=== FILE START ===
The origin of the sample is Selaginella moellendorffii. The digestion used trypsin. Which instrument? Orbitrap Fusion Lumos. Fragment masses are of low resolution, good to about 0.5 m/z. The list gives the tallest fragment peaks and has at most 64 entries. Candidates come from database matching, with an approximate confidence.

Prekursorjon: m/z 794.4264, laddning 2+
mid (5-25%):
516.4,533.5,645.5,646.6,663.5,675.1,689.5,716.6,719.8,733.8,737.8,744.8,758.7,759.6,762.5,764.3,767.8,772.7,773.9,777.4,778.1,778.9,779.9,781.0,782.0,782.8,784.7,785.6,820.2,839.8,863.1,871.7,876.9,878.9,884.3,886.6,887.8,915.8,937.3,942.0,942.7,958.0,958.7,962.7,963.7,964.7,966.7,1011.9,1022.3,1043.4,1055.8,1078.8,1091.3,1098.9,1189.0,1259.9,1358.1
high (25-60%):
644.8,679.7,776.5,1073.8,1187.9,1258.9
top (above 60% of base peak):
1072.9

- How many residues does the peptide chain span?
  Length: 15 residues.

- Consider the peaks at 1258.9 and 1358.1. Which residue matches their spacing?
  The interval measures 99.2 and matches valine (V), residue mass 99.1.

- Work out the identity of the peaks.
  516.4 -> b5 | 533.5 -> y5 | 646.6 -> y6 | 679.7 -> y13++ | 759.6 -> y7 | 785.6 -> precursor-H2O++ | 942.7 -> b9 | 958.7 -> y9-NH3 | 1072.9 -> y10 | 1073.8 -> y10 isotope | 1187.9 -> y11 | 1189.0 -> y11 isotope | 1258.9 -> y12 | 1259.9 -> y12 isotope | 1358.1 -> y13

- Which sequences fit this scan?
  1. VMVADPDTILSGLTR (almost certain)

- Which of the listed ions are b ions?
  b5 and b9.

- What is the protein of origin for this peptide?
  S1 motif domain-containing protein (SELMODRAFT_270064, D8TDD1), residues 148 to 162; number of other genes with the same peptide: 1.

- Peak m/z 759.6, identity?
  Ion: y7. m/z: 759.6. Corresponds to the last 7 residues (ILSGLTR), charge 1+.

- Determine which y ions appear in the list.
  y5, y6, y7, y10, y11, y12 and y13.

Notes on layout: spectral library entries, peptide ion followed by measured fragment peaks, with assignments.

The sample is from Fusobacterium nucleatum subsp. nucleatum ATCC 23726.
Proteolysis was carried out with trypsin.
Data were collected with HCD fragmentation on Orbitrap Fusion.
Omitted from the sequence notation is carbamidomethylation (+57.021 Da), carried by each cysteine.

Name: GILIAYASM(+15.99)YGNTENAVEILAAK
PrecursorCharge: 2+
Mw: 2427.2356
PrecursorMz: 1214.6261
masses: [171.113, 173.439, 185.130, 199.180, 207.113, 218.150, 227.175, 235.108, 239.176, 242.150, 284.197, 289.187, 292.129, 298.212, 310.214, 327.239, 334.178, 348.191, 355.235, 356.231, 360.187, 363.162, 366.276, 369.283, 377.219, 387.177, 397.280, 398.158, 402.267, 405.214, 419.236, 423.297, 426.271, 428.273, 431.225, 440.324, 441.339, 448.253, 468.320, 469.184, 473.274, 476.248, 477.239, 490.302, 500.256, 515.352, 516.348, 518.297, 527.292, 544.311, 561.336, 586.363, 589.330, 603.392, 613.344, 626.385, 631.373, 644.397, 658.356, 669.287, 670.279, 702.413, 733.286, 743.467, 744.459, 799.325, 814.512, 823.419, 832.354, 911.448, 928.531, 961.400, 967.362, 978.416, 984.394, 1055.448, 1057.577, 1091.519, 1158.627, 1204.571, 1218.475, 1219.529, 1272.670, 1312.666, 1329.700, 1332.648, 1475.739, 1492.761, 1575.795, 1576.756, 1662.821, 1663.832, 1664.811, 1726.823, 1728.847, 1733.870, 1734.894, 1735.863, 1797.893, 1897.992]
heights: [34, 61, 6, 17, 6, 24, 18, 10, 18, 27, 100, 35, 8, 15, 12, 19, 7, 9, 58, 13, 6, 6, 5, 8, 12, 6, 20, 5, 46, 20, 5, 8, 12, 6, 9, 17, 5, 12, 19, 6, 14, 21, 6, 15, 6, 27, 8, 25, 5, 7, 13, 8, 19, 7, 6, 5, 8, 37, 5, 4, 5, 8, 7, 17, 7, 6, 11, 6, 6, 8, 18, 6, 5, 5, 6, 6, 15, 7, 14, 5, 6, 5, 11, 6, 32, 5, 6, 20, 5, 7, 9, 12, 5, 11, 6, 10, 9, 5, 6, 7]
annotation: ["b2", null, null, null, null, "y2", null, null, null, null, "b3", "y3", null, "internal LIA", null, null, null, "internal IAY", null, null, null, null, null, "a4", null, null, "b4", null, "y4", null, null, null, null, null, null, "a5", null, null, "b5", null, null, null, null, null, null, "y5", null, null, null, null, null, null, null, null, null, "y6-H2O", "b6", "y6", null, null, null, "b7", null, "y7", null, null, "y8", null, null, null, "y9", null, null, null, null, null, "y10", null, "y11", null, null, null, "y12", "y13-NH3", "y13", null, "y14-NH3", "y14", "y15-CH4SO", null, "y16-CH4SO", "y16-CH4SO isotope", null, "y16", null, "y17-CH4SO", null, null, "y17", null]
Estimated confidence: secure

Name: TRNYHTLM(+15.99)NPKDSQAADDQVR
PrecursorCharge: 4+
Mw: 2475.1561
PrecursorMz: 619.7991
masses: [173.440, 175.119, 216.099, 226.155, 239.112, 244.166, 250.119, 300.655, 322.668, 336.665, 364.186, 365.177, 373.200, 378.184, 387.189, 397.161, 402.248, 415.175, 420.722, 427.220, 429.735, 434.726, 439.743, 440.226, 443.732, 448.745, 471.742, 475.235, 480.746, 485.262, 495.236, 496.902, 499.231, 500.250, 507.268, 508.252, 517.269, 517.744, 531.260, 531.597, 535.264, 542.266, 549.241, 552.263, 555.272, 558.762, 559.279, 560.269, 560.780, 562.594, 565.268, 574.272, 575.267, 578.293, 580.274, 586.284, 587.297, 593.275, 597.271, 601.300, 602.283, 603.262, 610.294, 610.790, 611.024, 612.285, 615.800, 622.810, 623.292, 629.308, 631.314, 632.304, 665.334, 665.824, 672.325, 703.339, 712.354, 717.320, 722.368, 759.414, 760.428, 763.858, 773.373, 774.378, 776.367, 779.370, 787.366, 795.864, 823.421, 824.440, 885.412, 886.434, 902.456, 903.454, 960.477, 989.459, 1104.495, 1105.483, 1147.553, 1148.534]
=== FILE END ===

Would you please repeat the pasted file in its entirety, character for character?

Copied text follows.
The origin of the sample is Selaginella moellendorffii. The digestion used trypsin. Which instrument? Orbitrap Fusion Lumos. Fragment masses are of low resolution, good to about 0.5 m/z. The list gives the tallest fragment peaks and has at most 64 entries. Candidates come from database matching, with an approximate confidence.

Prekursorjon: m/z 794.4264, laddning 2+
mid (5-25%):
516.4,533.5,645.5,646.6,663.5,675.1,689.5,716.6,719.8,733.8,737.8,744.8,758.7,759.6,762.5,764.3,767.8,772.7,773.9,777.4,778.1,778.9,779.9,781.0,782.0,782.8,784.7,785.6,820.2,839.8,863.1,871.7,876.9,878.9,884.3,886.6,887.8,915.8,937.3,942.0,942.7,958.0,958.7,962.7,963.7,964.7,966.7,1011.9,1022.3,1043.4,1055.8,1078.8,1091.3,1098.9,1189.0,1259.9,1358.1
high (25-60%):
644.8,679.7,776.5,1073.8,1187.9,1258.9
top (above 60% of base peak):
1072.9

- How many residues does the peptide chain span?
  Length: 15 residues.

- Consider the peaks at 1258.9 and 1358.1. Which residue matches their spacing?
  The interval measures 99.2 and matches valine (V), residue mass 99.1.

- Work out the identity of the peaks.
  516.4 -> b5 | 533.5 -> y5 | 646.6 -> y6 | 679.7 -> y13++ | 759.6 -> y7 | 785.6 -> precursor-H2O++ | 942.7 -> b9 | 958.7 -> y9-NH3 | 1072.9 -> y10 | 1073.8 -> y10 isotope | 1187.9 -> y11 | 1189.0 -> y11 isotope | 1258.9 -> y12 | 1259.9 -> y12 isotope | 1358.1 -> y13

- Which sequences fit this scan?
  1. VMVADPDTILSGLTR (almost certain)

- Which of the listed ions are b ions?
  b5 and b9.

- What is the protein of origin for this peptide?
  S1 motif domain-containing protein (SELMODRAFT_270064, D8TDD1), residues 148 to 162; number of other genes with the same peptide: 1.

- Peak m/z 759.6, identity?
  Ion: y7. m/z: 759.6. Corresponds to the last 7 residues (ILSGLTR), charge 1+.

- Determine which y ions appear in the list.
  y5, y6, y7, y10, y11, y12 and y13.

Notes on layout: spectral library entries, peptide ion followed by measured fragment peaks, with assignments.

The sample is from Fusobacterium nucleatum subsp. nucleatum ATCC 23726.
Proteolysis was carried out with trypsin.
Data were collected with HCD fragmentation on Orbitrap Fusion.
Omitted from the sequence notation is carbamidomethylation (+57.021 Da), carried by each cysteine.

Name: GILIAYASM(+15.99)YGNTENAVEILAAK
PrecursorCharge: 2+
Mw: 2427.2356
PrecursorMz: 1214.6261
masses: [171.113, 173.439, 185.130, 199.180, 207.113, 218.150, 227.175, 235.108, 239.176, 242.150, 284.197, 289.187, 292.129, 298.212, 310.214, 327.239, 334.178, 348.191, 355.235, 356.231, 360.187, 363.162, 366.276, 369.283, 377.219, 387.177, 397.280, 398.158, 402.267, 405.214, 419.236, 423.297, 426.271, 428.273, 431.225, 440.324, 441.339, 448.253, 468.320, 469.184, 473.274, 476.248, 477.239, 490.302, 500.256, 515.352, 516.348, 518.297, 527.292, 544.311, 561.336, 586.363, 589.330, 603.392, 613.344, 626.385, 631.373, 644.397, 658.356, 669.287, 670.279, 702.413, 733.286, 743.467, 744.459, 799.325, 814.512, 823.419, 832.354, 911.448, 928.531, 961.400, 967.362, 978.416, 984.394, 1055.448, 1057.577, 1091.519, 1158.627, 1204.571, 1218.475, 1219.529, 1272.670, 1312.666, 1329.700, 1332.648, 1475.739, 1492.761, 1575.795, 1576.756, 1662.821, 1663.832, 1664.811, 1726.823, 1728.847, 1733.870, 1734.894, 1735.863, 1797.893, 1897.992]
heights: [34, 61, 6, 17, 6, 24, 18, 10, 18, 27, 100, 35, 8, 15, 12, 19, 7, 9, 58, 13, 6, 6, 5, 8, 12, 6, 20, 5, 46, 20, 5, 8, 12, 6, 9, 17, 5, 12, 19, 6, 14, 21, 6, 15, 6, 27, 8, 25, 5, 7, 13, 8, 19, 7, 6, 5, 8, 37, 5, 4, 5, 8, 7, 17, 7, 6, 11, 6, 6, 8, 18, 6, 5, 5, 6, 6, 15, 7, 14, 5, 6, 5, 11, 6, 32, 5, 6, 20, 5, 7, 9, 12, 5, 11, 6, 10, 9, 5, 6, 7]
annotation: ["b2", null, null, null, null, "y2", null, null, null, null, "b3", "y3", null, "internal LIA", null, null, null, "internal IAY", null, null, null, null, null, "a4", null, null, "b4", null, "y4", null, null, null, null, null, null, "a5", null, null, "b5", null, null, null, null, null, null, "y5", null, null, null, null, null, null, null, null, null, "y6-H2O", "b6", "y6", null, null, null, "b7", null, "y7", null, null, "y8", null, null, null, "y9", null, null, null, null, null, "y10", null, "y11", null, null, null, "y12", "y13-NH3", "y13", null, "y14-NH3", "y14", "y15-CH4SO", null, "y16-CH4SO", "y16-CH4SO isotope", null, "y16", null, "y17-CH4SO", null, null, "y17", null]
Estimated confidence: secure

Name: TRNYHTLM(+15.99)NPKDSQAADDQVR
PrecursorCharge: 4+
Mw: 2475.1561
PrecursorMz: 619.7991
masses: [173.440, 175.119, 216.099, 226.155, 239.112, 244.166, 250.119, 300.655, 322.668, 336.665, 364.186, 365.177, 373.200, 378.184, 387.189, 397.161, 402.248, 415.175, 420.722, 427.220, 429.735, 434.726, 439.743, 440.226, 443.732, 448.745, 471.742, 475.235, 480.746, 485.262, 495.236, 496.902, 499.231, 500.250, 507.268, 508.252, 517.269, 517.744, 531.260, 531.597, 535.264, 542.266, 549.241, 552.263, 555.272, 558.762, 559.279, 560.269, 560.780, 562.594, 565.268, 574.272, 575.267, 578.293, 580.274, 586.284, 587.297, 593.275, 597.271, 601.300, 602.283, 603.262, 610.294, 610.790, 611.024, 612.285, 615.800, 622.810, 623.292, 629.308, 631.314, 632.304, 665.334, 665.824, 672.325, 703.339, 712.354, 717.320, 722.368, 759.414, 760.428, 763.858, 773.373, 774.378, 776.367, 779.370, 787.366, 795.864, 823.421, 824.440, 885.412, 886.434, 902.456, 903.454, 960.477, 989.459, 1104.495, 1105.483, 1147.553, 1148.534]